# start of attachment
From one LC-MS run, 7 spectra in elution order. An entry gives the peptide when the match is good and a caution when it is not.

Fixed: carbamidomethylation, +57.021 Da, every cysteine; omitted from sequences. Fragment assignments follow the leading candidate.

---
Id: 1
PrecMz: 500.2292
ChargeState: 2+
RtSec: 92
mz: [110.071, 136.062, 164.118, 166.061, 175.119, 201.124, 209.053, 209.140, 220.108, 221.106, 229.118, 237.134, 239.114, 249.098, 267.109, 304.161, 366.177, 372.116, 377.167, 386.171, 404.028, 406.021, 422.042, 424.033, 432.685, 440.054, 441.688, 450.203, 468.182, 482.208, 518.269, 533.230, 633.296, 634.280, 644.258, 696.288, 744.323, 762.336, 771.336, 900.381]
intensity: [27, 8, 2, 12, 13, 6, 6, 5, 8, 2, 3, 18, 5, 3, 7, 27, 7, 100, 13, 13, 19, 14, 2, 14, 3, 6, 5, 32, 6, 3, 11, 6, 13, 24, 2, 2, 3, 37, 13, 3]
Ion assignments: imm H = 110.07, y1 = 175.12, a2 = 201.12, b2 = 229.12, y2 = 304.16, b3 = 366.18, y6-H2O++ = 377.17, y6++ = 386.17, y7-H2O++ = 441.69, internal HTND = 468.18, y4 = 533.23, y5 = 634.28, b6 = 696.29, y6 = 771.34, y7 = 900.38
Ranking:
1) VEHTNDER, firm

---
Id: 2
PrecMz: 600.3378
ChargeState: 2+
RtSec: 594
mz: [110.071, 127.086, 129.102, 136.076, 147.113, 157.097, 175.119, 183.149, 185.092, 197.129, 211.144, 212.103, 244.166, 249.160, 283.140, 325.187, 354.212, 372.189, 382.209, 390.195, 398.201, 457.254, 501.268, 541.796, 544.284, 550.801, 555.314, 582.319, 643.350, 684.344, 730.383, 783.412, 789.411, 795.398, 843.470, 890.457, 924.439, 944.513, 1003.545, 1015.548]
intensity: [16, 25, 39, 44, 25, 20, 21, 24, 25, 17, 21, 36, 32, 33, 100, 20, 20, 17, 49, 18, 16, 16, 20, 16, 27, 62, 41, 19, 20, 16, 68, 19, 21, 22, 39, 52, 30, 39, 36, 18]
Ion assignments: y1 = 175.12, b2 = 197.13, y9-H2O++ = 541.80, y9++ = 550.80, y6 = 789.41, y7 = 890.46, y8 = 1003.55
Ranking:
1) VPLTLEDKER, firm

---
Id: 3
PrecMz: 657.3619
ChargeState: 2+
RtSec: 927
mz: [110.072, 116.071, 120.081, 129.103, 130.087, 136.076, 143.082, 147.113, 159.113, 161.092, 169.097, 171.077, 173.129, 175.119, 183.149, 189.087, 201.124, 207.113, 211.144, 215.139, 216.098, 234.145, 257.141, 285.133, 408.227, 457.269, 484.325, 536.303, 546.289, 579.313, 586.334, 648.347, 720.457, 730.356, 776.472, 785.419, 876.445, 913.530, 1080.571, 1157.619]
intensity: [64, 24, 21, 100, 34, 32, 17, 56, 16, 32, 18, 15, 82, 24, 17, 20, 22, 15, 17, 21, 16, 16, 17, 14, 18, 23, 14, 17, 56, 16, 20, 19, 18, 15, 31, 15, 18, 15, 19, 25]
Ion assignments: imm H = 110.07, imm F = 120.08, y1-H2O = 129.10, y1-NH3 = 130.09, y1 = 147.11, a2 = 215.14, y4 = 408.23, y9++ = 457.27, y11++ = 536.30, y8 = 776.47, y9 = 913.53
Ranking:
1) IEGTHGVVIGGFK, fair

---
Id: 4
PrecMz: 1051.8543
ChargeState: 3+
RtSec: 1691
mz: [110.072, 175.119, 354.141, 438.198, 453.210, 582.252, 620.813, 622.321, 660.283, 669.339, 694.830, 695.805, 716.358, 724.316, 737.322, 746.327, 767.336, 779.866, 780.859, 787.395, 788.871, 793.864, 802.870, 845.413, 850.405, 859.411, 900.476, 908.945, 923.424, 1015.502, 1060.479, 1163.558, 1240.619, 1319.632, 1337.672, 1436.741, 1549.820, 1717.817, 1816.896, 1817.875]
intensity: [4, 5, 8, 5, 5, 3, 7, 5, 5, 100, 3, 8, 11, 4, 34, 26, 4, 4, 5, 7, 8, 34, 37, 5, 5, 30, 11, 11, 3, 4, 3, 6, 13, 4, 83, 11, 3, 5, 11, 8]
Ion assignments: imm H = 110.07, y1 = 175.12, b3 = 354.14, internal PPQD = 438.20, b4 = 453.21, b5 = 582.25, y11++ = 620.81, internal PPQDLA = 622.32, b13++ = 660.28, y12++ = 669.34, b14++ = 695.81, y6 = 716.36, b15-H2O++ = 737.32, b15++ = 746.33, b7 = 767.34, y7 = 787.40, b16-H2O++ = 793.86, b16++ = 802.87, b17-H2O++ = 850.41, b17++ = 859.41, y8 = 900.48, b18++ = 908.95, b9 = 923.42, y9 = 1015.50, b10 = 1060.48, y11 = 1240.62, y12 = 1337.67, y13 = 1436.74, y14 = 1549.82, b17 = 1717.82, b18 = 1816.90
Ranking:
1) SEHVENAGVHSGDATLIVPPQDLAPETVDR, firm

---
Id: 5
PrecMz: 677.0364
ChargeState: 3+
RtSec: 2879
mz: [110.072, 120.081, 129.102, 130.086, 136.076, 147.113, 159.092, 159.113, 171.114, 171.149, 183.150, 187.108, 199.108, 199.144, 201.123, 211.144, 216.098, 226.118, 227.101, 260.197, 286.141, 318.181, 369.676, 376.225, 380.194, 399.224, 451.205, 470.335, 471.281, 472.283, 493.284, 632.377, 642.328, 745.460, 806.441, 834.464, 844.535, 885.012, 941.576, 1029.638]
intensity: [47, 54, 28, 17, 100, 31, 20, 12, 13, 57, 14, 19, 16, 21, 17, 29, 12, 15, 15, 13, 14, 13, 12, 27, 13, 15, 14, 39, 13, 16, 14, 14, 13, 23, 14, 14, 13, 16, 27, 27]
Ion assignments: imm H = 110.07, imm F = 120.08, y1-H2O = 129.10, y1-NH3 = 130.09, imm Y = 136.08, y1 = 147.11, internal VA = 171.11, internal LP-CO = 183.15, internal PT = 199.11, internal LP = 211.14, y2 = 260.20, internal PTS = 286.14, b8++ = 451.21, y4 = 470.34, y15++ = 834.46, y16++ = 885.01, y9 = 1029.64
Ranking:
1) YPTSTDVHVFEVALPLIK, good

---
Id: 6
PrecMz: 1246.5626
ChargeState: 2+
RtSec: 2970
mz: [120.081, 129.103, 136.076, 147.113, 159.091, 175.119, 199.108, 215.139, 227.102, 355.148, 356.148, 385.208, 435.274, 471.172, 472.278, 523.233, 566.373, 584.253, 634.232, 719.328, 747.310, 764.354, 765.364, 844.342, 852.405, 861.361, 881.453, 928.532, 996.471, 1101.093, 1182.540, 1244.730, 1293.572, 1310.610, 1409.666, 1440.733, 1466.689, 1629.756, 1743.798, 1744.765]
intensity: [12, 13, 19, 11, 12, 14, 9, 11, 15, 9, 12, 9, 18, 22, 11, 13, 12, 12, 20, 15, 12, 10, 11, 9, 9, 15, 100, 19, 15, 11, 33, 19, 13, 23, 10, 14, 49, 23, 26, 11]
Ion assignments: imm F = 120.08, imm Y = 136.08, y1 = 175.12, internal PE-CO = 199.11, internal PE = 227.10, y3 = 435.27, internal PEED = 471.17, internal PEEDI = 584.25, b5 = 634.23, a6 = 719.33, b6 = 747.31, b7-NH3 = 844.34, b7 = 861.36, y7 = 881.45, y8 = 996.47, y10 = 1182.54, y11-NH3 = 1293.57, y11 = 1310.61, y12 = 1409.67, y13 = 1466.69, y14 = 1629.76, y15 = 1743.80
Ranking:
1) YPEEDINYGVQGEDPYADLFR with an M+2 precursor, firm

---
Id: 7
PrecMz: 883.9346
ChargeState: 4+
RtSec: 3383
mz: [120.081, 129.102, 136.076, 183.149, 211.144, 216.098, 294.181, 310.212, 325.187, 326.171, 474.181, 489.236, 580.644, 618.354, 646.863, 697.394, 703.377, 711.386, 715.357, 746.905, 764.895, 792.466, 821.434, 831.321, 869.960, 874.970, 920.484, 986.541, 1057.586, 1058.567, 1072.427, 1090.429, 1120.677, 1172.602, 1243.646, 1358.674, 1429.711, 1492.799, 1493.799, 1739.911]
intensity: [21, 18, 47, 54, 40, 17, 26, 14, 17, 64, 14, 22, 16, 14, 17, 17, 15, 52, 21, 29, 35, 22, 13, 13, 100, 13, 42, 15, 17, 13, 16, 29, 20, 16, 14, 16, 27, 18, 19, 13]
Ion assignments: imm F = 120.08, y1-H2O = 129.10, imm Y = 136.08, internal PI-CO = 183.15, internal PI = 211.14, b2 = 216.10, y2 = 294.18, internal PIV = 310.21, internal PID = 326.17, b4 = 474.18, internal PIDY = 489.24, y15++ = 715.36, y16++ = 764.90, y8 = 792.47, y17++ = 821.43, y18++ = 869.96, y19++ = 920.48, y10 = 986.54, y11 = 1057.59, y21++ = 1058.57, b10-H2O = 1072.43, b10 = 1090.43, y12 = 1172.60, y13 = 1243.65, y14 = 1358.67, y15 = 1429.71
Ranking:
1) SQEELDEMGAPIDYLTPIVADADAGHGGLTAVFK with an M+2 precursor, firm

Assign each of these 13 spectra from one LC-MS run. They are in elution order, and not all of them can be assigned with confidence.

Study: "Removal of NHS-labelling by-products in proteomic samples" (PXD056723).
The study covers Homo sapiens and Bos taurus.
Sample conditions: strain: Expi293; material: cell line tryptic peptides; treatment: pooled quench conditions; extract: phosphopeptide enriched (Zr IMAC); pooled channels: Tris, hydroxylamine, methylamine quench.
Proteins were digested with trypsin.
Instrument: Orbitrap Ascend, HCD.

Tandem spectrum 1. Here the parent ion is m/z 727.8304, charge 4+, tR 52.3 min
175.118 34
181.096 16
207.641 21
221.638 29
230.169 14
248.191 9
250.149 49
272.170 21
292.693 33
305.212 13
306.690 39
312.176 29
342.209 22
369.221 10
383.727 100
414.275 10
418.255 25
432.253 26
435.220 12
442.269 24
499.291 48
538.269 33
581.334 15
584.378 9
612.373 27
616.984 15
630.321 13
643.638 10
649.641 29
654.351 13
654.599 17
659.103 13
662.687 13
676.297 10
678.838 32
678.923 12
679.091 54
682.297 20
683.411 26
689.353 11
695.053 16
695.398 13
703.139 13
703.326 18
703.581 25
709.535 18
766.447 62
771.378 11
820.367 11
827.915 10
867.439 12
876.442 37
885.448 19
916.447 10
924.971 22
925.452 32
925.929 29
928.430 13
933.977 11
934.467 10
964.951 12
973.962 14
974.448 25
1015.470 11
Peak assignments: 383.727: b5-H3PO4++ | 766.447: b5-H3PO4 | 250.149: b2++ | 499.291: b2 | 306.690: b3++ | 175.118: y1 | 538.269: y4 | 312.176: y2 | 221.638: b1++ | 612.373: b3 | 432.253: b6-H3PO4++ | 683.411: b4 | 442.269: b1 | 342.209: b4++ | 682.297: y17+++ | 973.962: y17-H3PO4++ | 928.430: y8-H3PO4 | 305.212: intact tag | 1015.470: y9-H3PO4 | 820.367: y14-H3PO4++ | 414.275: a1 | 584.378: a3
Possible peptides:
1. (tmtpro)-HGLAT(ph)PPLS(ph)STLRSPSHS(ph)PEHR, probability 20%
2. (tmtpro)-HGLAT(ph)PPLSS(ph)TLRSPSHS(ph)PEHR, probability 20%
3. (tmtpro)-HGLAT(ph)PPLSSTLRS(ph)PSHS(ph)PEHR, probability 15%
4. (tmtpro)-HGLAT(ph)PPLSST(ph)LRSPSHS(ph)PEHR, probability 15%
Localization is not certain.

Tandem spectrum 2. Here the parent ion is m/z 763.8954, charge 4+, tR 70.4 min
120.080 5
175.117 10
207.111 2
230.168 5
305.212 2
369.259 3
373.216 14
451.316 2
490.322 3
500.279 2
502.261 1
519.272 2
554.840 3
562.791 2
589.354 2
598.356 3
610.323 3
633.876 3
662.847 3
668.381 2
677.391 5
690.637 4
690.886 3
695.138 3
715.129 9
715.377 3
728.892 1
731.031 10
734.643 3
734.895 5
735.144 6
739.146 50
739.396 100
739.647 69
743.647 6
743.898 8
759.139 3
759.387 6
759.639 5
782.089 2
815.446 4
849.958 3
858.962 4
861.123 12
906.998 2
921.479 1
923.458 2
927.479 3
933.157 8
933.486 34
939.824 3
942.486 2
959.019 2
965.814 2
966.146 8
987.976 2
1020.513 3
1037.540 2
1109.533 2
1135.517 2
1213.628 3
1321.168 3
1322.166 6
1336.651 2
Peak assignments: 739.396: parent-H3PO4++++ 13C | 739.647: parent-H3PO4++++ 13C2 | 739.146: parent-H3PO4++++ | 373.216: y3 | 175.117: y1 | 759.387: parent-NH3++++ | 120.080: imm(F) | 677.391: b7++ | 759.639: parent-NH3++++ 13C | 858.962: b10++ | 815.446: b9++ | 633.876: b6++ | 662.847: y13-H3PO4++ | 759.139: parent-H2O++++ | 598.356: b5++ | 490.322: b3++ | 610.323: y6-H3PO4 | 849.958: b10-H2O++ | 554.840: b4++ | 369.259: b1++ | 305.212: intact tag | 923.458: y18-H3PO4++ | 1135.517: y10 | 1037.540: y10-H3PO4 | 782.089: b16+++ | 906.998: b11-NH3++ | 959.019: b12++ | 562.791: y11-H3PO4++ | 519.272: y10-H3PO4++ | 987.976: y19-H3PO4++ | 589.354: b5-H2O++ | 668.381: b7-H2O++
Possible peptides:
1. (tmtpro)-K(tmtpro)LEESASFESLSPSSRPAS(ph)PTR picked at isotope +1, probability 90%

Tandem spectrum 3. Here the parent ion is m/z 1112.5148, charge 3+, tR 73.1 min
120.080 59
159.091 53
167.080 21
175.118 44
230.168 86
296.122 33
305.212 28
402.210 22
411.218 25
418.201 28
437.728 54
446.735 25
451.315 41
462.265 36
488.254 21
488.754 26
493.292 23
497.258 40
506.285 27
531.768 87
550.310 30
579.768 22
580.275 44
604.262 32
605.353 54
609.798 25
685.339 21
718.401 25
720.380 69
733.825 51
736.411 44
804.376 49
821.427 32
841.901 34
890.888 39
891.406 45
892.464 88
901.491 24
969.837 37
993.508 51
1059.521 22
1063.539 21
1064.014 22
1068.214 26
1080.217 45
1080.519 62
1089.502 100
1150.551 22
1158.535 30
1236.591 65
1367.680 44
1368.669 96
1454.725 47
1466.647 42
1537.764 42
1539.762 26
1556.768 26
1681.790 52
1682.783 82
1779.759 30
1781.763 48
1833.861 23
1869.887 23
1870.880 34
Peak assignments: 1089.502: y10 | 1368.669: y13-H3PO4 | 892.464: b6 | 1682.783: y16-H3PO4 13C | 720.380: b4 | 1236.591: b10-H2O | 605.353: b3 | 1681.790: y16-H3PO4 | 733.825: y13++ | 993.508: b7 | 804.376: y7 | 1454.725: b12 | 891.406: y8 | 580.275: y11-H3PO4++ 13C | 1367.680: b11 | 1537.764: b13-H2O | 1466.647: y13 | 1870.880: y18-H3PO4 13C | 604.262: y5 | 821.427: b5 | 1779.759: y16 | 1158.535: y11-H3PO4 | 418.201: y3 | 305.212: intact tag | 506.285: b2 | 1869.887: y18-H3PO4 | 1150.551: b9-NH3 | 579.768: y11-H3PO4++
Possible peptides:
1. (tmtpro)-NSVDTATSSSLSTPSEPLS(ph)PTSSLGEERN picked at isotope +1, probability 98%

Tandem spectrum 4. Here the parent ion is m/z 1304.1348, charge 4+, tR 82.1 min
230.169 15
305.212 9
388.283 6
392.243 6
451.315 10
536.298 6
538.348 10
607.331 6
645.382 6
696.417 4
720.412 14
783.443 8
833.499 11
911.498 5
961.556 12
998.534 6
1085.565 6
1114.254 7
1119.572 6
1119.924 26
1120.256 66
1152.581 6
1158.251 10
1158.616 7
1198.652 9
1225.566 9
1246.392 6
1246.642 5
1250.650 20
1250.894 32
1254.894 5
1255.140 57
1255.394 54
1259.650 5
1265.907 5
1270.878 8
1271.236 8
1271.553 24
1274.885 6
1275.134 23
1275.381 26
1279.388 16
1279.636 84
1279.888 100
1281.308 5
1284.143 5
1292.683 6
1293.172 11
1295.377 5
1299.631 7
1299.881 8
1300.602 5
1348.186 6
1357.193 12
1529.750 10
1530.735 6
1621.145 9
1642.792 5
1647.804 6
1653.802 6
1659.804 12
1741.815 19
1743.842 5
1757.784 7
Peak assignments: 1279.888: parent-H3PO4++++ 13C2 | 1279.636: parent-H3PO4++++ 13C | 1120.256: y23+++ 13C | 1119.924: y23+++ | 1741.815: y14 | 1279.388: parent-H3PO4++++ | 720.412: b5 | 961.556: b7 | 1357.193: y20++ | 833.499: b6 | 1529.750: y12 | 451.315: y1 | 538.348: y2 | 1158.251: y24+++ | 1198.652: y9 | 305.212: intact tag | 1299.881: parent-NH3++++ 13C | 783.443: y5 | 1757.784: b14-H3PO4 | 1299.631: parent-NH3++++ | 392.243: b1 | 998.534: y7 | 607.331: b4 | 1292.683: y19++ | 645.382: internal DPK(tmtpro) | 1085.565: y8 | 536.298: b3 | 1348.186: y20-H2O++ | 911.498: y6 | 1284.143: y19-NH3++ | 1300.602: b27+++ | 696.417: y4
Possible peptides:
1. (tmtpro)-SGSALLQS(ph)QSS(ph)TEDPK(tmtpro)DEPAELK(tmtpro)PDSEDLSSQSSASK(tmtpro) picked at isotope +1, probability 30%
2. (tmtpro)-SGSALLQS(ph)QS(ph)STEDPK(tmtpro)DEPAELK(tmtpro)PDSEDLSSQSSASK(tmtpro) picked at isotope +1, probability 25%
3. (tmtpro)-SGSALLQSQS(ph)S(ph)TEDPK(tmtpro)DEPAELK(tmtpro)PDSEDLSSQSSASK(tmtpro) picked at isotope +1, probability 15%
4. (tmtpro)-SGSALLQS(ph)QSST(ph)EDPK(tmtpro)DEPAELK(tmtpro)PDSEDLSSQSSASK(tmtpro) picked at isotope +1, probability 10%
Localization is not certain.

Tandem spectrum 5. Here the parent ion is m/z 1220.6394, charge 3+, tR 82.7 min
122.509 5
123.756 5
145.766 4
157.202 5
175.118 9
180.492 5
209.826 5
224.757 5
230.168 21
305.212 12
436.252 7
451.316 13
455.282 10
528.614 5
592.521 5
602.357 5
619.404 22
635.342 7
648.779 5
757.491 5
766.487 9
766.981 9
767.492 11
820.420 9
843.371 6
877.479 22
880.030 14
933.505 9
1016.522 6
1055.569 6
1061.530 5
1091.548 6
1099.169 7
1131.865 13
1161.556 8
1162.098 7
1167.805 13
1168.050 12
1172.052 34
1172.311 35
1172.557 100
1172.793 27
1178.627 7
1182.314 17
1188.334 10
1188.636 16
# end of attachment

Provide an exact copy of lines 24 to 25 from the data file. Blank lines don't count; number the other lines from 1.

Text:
Id: 3
PrecMz: 657.3619